The purpose of this study was to determine the effectiveness of local blood flow regulation in the total systemic circulation in maintaining oxygen delivery. In dogs, in which nervous control of the circulation was eliminated by decapitation and alcohol coagulation of the spinal cord, three series of experiments were performed. In the first series, autoregulation of the total circulation was demonstrated by imposing step decreases in arterial pressure and following cardiac output as it returned toward control. A significant direct correlation was found between the initial arteriovenous oxygen difference [(a-v)ΔO2] and the feedback gain of the autoregulatory blood flow control system. No correlation was found between the initial (a-v)ΔO2 and the oxygen consumption following the pressure manipulation. In the second series, the animals were respired with hypoxic gas mixtures and the circulatory responses were recorded while arterial pressure was held constant. Cardiac output increased in each case, thereby maintaining oxygen consumption within 8, 13, and 20% of control when the preparations were respired with 15, 10, and 8% oxygen, respectively. A significant direct correlation was found between the initial (a-v)ΔO2 and the cardiac output response. Oxygen consumption during hypoxia was not affected by initial (a-v)ΔO2. In a third series of experiments, the ability of the preparations to control blood flow in response to a standard step decrease in arterial pressure was studied before and after dinitrophenol (DNP) administration. DNP increased oxygen consumption and cardiac output. Despite the fact that cardiac output was above control, the preparations responded to the same pressure decrease by exerting greater control over blood flow than they had prior to the DNP infusion. The results of all three series of experiments indicate blood flow control is closely linked with the oxygen availability to demand ratio. The results also support the view that peripheral tissues regulate their blood flows locally to maintain oxygen uptake and, in so doing, contribute to the regulation of cardiac output.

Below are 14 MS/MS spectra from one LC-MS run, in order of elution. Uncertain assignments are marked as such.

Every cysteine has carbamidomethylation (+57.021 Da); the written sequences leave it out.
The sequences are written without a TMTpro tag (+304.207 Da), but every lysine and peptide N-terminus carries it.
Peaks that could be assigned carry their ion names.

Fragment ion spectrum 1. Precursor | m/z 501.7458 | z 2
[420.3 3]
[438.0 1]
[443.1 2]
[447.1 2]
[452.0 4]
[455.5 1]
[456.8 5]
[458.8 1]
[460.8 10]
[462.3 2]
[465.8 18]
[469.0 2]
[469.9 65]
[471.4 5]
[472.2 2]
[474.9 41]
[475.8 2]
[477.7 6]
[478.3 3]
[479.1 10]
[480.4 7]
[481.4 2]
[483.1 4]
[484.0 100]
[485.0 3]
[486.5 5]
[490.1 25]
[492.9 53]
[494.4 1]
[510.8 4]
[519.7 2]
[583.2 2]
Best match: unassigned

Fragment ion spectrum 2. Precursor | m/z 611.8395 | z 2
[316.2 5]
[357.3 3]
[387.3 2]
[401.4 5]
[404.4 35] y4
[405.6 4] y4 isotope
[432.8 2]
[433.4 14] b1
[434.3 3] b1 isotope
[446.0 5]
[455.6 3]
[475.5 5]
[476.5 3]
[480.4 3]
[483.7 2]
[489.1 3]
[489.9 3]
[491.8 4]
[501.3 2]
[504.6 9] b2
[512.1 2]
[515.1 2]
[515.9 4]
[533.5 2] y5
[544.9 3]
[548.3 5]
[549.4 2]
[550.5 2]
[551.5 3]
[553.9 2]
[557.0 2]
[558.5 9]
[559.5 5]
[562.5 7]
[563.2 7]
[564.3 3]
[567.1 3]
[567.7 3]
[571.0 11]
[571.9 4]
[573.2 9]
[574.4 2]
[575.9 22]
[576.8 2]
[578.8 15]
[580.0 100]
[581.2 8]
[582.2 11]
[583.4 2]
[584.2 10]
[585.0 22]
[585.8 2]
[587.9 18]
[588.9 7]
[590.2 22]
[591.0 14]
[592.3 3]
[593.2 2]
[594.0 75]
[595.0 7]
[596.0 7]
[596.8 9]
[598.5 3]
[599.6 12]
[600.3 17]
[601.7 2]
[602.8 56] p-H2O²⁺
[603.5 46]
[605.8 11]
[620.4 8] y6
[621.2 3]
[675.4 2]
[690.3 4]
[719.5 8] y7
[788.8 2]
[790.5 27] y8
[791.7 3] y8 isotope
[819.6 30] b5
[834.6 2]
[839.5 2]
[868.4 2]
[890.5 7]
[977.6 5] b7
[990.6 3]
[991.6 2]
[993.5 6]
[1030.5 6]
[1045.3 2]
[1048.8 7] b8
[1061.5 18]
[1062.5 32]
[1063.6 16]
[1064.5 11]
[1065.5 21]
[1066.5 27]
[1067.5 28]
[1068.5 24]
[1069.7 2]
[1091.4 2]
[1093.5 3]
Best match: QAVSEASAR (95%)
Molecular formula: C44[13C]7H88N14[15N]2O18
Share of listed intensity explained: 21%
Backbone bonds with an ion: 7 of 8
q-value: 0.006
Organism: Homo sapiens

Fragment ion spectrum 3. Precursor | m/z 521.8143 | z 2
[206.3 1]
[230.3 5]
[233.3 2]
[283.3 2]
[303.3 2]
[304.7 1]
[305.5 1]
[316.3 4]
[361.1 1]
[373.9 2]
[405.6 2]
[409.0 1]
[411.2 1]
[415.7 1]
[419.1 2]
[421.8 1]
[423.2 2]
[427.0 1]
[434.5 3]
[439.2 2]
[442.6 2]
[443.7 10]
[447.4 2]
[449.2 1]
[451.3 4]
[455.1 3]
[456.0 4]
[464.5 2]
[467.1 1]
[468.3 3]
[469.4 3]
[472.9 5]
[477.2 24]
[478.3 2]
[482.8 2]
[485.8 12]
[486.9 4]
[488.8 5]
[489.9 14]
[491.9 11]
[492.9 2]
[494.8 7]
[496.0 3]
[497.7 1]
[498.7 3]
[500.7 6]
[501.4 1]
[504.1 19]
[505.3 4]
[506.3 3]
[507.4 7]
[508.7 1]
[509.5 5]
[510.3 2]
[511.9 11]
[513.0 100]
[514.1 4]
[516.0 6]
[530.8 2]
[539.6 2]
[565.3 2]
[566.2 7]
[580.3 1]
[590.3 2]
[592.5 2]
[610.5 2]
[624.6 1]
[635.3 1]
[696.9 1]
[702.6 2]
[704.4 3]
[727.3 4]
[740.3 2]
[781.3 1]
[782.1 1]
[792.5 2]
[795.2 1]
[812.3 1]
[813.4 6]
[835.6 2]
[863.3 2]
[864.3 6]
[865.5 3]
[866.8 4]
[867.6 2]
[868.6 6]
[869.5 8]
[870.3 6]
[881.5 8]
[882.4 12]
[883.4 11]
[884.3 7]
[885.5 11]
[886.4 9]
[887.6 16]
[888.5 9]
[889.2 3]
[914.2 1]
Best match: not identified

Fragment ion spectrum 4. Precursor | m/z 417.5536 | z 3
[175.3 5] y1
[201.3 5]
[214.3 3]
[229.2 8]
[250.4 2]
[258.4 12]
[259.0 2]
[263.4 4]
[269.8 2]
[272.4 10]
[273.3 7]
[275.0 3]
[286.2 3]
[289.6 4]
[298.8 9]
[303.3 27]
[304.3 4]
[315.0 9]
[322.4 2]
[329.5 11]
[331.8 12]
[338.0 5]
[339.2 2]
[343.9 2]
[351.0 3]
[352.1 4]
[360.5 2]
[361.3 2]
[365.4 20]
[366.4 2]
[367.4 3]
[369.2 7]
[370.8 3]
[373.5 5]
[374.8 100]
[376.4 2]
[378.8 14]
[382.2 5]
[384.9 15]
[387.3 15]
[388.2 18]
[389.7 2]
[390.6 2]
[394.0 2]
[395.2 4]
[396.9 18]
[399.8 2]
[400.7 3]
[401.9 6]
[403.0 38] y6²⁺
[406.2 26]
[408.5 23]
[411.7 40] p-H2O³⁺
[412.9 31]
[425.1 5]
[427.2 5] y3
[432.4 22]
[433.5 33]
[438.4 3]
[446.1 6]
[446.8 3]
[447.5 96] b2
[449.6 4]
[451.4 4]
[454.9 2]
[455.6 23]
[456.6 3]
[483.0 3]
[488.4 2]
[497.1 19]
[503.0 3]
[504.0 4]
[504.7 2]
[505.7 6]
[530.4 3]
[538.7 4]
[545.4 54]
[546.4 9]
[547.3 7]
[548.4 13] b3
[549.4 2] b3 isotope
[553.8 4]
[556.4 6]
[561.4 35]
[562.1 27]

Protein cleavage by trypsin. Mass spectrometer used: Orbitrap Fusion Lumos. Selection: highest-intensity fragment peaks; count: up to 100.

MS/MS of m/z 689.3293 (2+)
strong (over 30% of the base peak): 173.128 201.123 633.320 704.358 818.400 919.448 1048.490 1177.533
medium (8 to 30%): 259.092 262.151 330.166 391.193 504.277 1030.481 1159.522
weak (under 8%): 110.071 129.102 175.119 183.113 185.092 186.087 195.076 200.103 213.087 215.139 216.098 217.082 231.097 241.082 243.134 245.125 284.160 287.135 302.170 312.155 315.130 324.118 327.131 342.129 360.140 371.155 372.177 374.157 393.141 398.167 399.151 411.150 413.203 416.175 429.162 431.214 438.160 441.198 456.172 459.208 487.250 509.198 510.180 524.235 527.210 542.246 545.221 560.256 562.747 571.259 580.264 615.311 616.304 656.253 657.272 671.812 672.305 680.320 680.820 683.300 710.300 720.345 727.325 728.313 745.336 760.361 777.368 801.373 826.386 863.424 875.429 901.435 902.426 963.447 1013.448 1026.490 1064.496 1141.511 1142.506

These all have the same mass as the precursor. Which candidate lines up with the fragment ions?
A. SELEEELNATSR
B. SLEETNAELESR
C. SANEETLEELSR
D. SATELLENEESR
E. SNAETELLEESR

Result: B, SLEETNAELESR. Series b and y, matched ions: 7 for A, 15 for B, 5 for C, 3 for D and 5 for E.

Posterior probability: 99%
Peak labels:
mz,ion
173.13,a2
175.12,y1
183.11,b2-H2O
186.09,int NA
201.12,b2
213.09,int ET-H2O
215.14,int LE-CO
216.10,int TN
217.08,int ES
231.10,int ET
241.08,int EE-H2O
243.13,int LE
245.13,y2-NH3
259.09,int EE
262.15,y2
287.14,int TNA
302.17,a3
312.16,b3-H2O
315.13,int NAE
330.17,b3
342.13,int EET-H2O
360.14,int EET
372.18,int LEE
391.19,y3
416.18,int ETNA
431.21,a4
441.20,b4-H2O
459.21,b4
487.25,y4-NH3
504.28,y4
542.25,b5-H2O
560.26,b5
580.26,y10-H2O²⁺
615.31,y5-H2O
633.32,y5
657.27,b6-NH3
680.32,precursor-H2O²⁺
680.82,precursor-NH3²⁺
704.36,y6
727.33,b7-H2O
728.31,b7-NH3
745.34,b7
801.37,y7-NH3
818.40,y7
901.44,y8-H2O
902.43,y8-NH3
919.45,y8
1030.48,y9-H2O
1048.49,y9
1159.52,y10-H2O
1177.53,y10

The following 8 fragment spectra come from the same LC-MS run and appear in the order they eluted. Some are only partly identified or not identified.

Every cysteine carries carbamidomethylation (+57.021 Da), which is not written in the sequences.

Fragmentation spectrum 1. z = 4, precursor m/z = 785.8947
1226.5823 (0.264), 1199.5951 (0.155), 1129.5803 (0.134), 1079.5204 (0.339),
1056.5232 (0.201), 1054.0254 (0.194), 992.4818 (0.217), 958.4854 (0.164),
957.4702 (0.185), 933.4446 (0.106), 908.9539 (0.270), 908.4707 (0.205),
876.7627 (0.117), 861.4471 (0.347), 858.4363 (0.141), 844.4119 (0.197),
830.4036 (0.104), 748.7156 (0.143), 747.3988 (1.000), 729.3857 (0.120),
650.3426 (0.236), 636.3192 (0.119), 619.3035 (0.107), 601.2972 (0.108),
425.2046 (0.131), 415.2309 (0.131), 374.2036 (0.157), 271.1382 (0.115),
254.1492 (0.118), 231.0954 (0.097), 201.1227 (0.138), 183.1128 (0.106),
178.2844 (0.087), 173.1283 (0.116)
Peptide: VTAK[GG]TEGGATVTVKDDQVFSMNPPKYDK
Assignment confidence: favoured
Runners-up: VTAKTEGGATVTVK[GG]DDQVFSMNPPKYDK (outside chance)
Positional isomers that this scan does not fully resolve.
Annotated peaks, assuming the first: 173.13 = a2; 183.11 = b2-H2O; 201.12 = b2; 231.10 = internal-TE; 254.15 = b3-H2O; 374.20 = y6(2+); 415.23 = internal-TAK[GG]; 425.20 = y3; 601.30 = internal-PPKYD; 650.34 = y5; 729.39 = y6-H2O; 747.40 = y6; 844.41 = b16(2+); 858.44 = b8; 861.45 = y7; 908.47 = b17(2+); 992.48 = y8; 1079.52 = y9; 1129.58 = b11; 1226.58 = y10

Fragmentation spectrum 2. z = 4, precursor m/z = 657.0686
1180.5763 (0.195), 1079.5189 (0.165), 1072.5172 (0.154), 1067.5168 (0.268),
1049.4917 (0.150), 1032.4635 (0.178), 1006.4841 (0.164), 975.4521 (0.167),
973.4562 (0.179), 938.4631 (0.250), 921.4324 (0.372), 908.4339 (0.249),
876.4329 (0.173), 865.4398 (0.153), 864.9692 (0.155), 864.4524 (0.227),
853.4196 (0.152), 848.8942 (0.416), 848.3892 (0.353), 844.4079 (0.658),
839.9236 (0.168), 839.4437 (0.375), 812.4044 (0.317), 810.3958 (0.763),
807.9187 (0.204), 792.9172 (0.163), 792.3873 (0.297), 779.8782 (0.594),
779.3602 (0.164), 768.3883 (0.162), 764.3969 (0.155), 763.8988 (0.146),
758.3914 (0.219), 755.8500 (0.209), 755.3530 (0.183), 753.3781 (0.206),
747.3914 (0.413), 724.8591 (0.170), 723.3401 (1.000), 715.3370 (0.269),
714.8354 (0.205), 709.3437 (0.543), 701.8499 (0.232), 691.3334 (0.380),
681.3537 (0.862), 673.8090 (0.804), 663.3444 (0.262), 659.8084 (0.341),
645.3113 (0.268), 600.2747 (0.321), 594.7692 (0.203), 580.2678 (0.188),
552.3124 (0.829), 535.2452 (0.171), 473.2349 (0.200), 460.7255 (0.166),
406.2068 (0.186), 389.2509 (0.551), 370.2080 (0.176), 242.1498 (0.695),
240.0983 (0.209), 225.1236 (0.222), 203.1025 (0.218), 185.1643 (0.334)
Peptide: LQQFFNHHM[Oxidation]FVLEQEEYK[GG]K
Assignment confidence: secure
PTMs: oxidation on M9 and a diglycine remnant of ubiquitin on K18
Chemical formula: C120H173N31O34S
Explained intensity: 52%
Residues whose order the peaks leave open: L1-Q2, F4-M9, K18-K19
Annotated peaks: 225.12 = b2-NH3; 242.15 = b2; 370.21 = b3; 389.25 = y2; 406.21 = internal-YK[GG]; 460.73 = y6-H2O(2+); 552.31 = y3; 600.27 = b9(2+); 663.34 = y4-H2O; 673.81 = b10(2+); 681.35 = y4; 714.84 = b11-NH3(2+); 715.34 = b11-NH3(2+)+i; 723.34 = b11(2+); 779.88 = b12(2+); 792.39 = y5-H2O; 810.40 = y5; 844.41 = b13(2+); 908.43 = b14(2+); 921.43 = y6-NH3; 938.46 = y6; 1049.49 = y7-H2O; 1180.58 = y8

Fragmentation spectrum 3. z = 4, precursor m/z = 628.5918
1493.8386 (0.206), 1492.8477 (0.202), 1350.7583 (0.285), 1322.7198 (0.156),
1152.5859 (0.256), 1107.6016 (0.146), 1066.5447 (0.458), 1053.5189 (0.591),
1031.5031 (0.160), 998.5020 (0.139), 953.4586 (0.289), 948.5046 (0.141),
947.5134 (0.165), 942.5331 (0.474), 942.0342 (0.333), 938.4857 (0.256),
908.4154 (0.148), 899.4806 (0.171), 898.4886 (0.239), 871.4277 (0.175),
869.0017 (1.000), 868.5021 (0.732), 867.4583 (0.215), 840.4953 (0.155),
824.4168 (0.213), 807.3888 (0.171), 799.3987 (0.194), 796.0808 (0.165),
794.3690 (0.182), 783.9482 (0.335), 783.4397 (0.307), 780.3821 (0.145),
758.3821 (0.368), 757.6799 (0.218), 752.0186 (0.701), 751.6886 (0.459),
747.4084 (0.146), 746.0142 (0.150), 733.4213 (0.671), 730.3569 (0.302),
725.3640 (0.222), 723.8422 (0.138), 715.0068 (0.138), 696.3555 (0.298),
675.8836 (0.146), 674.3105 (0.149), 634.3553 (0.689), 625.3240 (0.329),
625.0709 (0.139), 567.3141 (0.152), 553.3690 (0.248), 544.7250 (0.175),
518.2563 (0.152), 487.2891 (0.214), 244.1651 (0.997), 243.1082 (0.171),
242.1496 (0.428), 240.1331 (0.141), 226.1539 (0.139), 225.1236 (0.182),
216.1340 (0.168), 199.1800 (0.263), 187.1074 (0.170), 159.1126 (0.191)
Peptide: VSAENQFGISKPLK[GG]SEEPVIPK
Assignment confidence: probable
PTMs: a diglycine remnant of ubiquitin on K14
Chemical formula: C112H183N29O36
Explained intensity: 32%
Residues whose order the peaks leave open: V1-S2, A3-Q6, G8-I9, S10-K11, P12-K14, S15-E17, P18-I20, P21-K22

ASJC Scopus subject areas
- Physiology (medical)